Worth exploring if you are a woman, employ a woman or want to support women in infrastructure Leadership. Criterion Conferences’ “Women in Transport and Infrastructure Leadership Summit” 19th – 22nd August 2019, Rydges on Swanston, Melbourne.
Three great days in Melbourne in which I met with many asset managers for talks over coffee (or the hard stuff).
The benefits of a podcast series addressing future change and its impact on infrastructure decisions today was readily recognised and the ability of the podcast to draw from the perspectives not only of those who are responsible for the supply of public infrastructure, (decision makers, analysts, managers and advisors) but also those who rely on infrastructure to achieve community and commercial outcomes was seen as something that people wanted to be involved in. Think those who supply and those who rely!
I was able to meet with Anne Gibbs, the current CEO of the Asset Management Council, who has been extremely helpful in providing follow up material, and with Sally Nugent, the former CEO, as well as a number of active AMC members including Andrew Sarah, Greg Williams and Kieran Skelton. I also had a very positive meeting with Jaimie Hicks, Business Development Manager of the Water Services Association, Australia.
Lara Morton-Cox of the Victorian Treasury drew my attention to innovative work they are doing to encourage future thinking to be built into agency asset management plans. It was also a pleasure to catch up with new friends and people I had not seen for some time – Roger Byrne, Claudia Ahern of Creative Victoria, Christopher Dupe now Manager, Capital Works Programs at Museums Victoria, Brenton Marshall, Shellie Watkins, Thomas Kuen of Melbourne Water, Steve Verity of TechOne, Roger Harrop, Ian Godfrey, Gary Rykers, Dr Nazrul Islam, David Francis, and Greg Williams,
On Friday morning I was able to catch up with Robert Hood, who is now working with Asia Development Bank developing asset management expertise and believes that our infrastructure decision making podcast may have relevance to their work. I also met Robert’s wife, Cherry, from Capital Works Planning at the University of Melbourne who had some interesting ideas and we will talk in October about student involvement in our podcasts.
In the afternoon, a magic time with Ashay Prabhu and his fantastic team of energetic, imaginative and committed young people at Assetic. And finally, a leisurely and interesting conversation over wine with Tom Carpenter, trainer and CEO of the Institute of Quality Asset Management.
I will be back in Melbourne mid October, so if you missed out this time, let’s catch up in October.
Penny will be in Melbourne this week meeting with those interested in participating in the podcasts, as researchers, publicists, administrators and/ or as on air talent. Later she will be in Brisbane, Canberra and Sydney and more information about those visits will be posted.
NOTE: Blog posts will now be on an occasional basis rather than regular twice weekly posts.
Write to firstname.lastname@example.org if you would like to be invited to forthcoming podcast discussions.
Our podcast partner, the IPWEA, will hold its Asset Management Congress “Communities for the Future, Infrastructure for the next generation” in Canberra, 14-16 August. And Talking Infrastructure will be there – presenting and recording.
Talking Infrastructure will be selecting key topics, ideas and speakers at this congress to appear in our Talking Infrastructure Podcast. The intention, however, is not to simply reproduce the congress in podcast form, as interesting as that might be, but rather to use the ideas presented as the core, and to augment the ideas presented by asset managers, with viewpoints from other specialists and other disciplines, in order to build up a more complex picture. We will be drawing not only from the work of the invited speakers, but also from the commentary by the audience. So be there! Be in it!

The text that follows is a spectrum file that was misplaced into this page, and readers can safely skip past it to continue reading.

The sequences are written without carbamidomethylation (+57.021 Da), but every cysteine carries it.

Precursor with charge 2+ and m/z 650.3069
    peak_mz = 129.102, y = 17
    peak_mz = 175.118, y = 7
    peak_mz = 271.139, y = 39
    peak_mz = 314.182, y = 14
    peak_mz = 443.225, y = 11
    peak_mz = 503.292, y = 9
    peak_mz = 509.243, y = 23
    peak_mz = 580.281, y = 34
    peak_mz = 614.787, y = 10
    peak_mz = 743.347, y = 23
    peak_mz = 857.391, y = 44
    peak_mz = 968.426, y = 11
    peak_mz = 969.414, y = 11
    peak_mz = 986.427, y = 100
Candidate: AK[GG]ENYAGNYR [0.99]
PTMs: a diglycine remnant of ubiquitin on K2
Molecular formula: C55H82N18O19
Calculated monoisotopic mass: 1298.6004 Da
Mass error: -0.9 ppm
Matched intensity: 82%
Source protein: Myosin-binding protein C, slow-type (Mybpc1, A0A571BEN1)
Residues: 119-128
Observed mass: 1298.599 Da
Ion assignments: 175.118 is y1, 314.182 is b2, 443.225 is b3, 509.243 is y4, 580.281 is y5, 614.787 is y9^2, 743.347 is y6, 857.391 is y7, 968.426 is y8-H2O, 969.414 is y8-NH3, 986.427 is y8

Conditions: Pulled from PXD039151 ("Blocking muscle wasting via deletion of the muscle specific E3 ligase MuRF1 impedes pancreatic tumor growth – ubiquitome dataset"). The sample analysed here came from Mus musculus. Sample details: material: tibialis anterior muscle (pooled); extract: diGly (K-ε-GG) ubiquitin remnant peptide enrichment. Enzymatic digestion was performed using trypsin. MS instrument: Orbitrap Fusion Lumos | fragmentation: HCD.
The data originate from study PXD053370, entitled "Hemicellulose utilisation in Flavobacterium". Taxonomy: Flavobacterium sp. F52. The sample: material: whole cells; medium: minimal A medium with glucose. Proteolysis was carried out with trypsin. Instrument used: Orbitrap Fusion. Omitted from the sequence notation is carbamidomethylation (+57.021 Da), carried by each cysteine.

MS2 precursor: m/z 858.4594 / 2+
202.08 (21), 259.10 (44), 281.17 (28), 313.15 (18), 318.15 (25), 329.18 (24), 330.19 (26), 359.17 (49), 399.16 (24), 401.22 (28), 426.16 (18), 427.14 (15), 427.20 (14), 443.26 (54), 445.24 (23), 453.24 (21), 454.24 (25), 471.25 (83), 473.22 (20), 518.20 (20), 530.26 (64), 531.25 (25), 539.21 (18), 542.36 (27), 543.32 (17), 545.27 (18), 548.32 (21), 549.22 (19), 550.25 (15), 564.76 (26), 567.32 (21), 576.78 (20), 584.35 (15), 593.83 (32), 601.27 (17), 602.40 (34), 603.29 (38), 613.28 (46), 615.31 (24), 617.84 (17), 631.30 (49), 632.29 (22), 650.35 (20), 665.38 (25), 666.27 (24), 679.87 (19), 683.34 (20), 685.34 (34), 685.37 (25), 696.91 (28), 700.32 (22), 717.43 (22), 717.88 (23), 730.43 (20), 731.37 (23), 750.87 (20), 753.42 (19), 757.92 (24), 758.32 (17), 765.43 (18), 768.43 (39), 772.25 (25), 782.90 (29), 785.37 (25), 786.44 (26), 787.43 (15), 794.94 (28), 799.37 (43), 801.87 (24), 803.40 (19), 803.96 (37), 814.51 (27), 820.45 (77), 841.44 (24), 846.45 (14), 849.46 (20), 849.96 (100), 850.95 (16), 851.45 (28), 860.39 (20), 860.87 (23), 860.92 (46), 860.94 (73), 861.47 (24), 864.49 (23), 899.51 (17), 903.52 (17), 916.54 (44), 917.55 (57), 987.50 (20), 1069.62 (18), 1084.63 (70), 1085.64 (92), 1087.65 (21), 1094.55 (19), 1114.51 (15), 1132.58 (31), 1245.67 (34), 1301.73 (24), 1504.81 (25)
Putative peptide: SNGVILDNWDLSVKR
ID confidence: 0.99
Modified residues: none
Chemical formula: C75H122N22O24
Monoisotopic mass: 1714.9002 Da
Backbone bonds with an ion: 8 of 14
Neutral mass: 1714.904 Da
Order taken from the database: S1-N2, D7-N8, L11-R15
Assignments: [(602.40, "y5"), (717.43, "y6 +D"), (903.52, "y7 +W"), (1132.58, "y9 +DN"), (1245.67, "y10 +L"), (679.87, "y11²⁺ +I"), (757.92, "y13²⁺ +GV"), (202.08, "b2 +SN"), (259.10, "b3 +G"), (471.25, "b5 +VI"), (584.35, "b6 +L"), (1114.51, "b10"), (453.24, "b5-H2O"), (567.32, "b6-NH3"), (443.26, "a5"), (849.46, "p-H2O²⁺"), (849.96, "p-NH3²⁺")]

This congress has been designed to be highly interactive – see the full program details here
‘Talking Infrastructure’ is about to produce a podcast series. Its focus is “rethinking infrastructure decision making for the 21st century”.
We are delighted to welcome the partnership of the Institute of Public Works Engineering Australasia (IPWEA) in this venture.
Public infrastructure investments typically have a long life, affect large populations with diverse needs, extend over large territories, and are not only difficult (and sometimes impossible) to change or undo, but have high capital and ongoing costs, and substantial (and often insufficiently recognised) opportunity costs. For all these reasons, public infrastructure decision making has always been challenging. In other words, we have always had to think!
But there is now an extra dimension. Change is always with us, so why do we consider 21st century change more critical? (Apart from the fact that it is where we are now!)
First there is the magnitude, rapidity and scope of change occurring simultaneously on many fronts – technological, demographic, environmental – as well as in public attitudes towards our key decision makers in government, institutions, science, finance and education.. There is a major political shift occurring across the world increasing the sense of fear and scarcity, just when technological change is increasing the opportunity for us to have hope and abundance. To which must be added the need to address cyber terrorism and the communication difficulties introduced by a post-truth world.
If ever rethinking was necessary, it is now.
Our intended audience is all who want, or need to, understand and shape the future of public infrastructure.
This includes academics, bureaucrats, politicians, and political advisors, as well as investors, financiers, and, of course, asset managers.
Keep watching, more information to come!